Numerous Cold War-themed movies were released between the years 1949 and 1991, but none as bizarrely entertaining as the Albert Zugsmith produced jaw-dropper INVASION USA (IUSA). Essentially a World War II picture masquerading as a World War III picture (the bombs may have gotten bigger but the cliches remain unchanged), IUSA is also the progenitor of "Soviet America" cinema, a subgenre whose filmsimagine the United States under Communist domination. Subsequent entries in this niche include the 1962 government short subject RED NIGHTMARE; John Milius's RED DAWN (1984) and AMERIKA, a plodding 1987 TV miniseries featuring Mariel Hemingway as an "outlaw" actress who needles the occupying forces by performing state banned show tunes (really).
There were films preceding IUSA that depicted a more subtle and devious Soviet insinuation into American society such as 1949's I MARRIED A COMMUNIST and THE RED MENACE and 1951's I WAS A COMMUNIST FOR THE FBI. But it was IUSA that first uncorked the bottle and treated its audience to a full-blown Russian (though the enemy is never overtly identified, the accents are hard to mistake) INVASION complete with paratroopers, mushroom clouds, ruptured skyscrapers and an atomized dam.
Shot in seven days in April of 1952 on a budget of $127,000.00, veteran director Alfred E. Green (THE JOLSON STORY) managed to combine a number of wildly disparate elements into this 74-minute tour de force of "atomic" filmmaking. The formula for IUSA as accurately as can be determined is 30% stock footage, 20% staged newscasts to explain the stock footage, 30% intense and mostly nonsensical propaganda and 20% inappropriate romantic melodrama. Blended together the movie plays like a Joseph McCarthy fever dream.
Despite nearly a half century of undeserved obscurity, it is worth pointing out that it was IUSA, NOT Stanley Kubrick's DR STRANGLOVE that first - albeit unintentionally - made audiences laugh about atomic war. Because, though IUSA may have originally been promoted for its "spectacular" special effects, it is the Robert Smith-written (Smith also co-wrote the Joan Crawford/Jack Palance noir SUDDEN FEAR) dialogue that is most noteworthy today. Indeed, in between all the stock footage and exploding models, reside some of the most hilarious lines in B-movie history. One example among many is this exchange between stars Peggie Castle and Gerald Mohr after the bombs start dropping:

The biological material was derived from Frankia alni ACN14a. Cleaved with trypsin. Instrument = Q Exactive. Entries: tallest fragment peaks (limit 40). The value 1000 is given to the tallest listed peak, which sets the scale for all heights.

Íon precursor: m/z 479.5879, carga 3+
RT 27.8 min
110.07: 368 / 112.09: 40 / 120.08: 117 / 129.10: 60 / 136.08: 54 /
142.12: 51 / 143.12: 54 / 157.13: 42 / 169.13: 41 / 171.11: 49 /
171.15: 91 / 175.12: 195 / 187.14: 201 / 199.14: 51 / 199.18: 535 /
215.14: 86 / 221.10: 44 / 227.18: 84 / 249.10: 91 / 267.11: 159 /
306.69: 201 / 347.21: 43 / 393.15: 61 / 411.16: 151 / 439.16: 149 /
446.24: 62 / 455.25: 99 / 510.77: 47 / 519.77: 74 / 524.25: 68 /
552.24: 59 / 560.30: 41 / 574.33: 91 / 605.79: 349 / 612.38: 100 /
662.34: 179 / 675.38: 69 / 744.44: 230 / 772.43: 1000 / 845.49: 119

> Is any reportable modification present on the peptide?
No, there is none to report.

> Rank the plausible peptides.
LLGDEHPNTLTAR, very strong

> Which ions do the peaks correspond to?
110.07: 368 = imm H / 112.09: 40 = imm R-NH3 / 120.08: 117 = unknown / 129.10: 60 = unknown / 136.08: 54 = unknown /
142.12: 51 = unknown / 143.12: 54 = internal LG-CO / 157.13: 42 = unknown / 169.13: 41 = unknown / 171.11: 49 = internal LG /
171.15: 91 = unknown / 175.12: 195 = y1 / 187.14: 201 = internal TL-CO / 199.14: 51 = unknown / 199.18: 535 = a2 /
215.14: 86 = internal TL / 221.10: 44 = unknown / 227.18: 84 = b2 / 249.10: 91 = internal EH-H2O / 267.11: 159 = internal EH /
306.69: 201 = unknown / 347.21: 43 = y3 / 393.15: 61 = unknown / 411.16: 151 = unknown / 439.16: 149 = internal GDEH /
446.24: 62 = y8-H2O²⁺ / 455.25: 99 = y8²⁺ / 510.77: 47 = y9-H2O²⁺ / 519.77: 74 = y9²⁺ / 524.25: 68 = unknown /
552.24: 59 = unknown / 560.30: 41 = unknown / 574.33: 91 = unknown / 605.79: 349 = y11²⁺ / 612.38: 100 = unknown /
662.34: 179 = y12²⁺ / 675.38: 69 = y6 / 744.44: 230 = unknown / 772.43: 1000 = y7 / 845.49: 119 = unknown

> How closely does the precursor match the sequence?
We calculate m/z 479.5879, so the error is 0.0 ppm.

CASTLE: It's a nightmare, this can't be happening!
MOHR: It was a cinch to happen. The last time I met a girl I really liked, they bombed Pearl Harbor.
After a lingering camera shot dissolves into Ohman's glass, the heavy-handed message of IUSA begins to be revealed. Before the film is over each character has learned the hard way that freedom isn't free, eternal vigilance is the price of democracy and that it is extremely difficult to book a flight to Montana during a nuclear war.
The anchoring relationship that grounds IUSA in something vaguely resembling reality is that of glib TV reporter Vince Potter (Gerald Mohr) and carefree debutante Carla Sanford (Peggie Castle). Mohr, who made a career out of playing velvet-tongued hep cats (see GUNS, GIRLS, AND GANGSTERS; A DATE WITH DEATH; and even ANGRY RED PLANET), invests his character with unbelievable cool. Potter manages, after all, to glide through much of World War III without ever mussing his hair or losing his coat and tie. Castle's Carla is a stunning blonde who, after breaking a fingernail at a defense plant in the last war has since given up caring about patriotism. After her Civil Defense epiphany, however, Carla volunteers at the Red Cross and, later, takes a suicidal plunge from her apartment window to escape the amorous advances of an inebriated enemy soldier.
On its surface IUSA might appear to be simply mindless B-movie entertainment. It certainly is that and then some, but it is also actually a rather daring film (for its time) with conflicting agendas and ideas that warrant further examination.
The main civics lesson the screenwriter seems to be imparting in IUSA is that a lazy citizenry invites invasion and occupation. Complimenting this lesson is the notion that the military is only as strong as its civilian support. But why then is the character of Vince Potter the defacto hero of the story? Potter is a rather sorry excuse for a hero after all. He is constantly on the make - even flirting while giving blood at the Red Cross! When he chuckles at Carla's excuse for abandoning her job at the defense plant, the audience is left with the presumption that she has his tacit approval and admiration.